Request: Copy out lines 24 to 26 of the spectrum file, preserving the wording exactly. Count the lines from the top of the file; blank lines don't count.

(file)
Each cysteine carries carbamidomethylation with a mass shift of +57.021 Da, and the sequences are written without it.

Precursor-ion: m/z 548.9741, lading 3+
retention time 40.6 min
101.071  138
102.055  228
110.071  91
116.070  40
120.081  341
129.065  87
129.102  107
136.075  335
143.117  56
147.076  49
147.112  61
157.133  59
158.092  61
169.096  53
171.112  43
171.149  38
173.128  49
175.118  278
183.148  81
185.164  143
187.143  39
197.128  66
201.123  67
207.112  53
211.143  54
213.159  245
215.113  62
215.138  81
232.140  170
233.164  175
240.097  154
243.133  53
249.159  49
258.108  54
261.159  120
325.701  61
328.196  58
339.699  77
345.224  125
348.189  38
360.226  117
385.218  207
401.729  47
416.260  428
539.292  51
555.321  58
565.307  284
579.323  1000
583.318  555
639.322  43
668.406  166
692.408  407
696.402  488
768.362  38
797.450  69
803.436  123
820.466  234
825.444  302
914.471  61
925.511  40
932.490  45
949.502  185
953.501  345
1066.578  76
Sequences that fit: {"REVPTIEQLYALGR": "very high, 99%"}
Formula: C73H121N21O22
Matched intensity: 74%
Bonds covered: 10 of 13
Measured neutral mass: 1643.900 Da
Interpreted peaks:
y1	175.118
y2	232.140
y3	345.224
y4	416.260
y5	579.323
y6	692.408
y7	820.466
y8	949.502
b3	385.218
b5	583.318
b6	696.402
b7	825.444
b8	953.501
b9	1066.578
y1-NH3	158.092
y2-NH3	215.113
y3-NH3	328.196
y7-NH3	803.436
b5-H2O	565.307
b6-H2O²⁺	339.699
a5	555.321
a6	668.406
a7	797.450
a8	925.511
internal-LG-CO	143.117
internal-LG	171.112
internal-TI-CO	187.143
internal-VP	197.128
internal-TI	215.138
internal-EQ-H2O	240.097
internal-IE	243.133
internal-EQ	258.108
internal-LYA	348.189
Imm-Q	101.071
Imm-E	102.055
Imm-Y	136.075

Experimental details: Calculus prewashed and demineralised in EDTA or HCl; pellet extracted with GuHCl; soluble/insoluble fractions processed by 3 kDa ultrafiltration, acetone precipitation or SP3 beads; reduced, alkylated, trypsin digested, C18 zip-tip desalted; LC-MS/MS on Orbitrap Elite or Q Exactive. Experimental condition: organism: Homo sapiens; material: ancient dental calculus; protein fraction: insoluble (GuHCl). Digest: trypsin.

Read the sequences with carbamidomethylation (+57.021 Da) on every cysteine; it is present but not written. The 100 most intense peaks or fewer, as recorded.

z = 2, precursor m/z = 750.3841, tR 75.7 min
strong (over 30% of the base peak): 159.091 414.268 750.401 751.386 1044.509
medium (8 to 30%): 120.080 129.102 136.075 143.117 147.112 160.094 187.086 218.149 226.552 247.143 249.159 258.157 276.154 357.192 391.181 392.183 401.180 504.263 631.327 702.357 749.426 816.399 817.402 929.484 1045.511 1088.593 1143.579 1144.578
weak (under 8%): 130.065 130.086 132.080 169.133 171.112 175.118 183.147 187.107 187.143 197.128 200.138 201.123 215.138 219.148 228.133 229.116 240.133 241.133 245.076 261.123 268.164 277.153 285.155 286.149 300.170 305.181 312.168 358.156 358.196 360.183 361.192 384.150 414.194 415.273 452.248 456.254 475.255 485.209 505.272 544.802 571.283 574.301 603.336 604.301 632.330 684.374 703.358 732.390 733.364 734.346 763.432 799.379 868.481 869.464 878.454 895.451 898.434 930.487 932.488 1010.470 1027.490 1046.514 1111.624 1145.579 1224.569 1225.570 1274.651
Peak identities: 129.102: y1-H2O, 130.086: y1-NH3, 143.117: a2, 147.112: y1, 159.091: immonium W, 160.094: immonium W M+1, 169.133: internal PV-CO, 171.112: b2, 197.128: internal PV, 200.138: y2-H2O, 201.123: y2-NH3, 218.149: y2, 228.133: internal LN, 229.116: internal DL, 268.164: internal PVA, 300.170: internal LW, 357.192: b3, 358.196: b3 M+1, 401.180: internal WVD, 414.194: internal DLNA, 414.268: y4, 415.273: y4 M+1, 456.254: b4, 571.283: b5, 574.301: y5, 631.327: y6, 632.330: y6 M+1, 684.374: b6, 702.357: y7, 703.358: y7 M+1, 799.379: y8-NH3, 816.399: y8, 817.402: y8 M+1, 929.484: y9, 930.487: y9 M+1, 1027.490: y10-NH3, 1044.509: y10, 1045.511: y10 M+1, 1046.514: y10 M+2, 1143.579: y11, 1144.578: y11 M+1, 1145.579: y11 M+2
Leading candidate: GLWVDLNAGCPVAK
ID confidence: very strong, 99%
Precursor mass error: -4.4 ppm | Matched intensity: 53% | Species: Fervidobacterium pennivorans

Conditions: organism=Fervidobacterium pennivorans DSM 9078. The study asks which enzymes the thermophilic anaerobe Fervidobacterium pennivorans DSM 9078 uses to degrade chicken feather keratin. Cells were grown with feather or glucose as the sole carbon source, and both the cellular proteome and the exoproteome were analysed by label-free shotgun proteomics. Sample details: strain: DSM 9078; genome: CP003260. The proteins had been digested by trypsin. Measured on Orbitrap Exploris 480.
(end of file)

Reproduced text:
187.143  39
197.128  66
201.123  67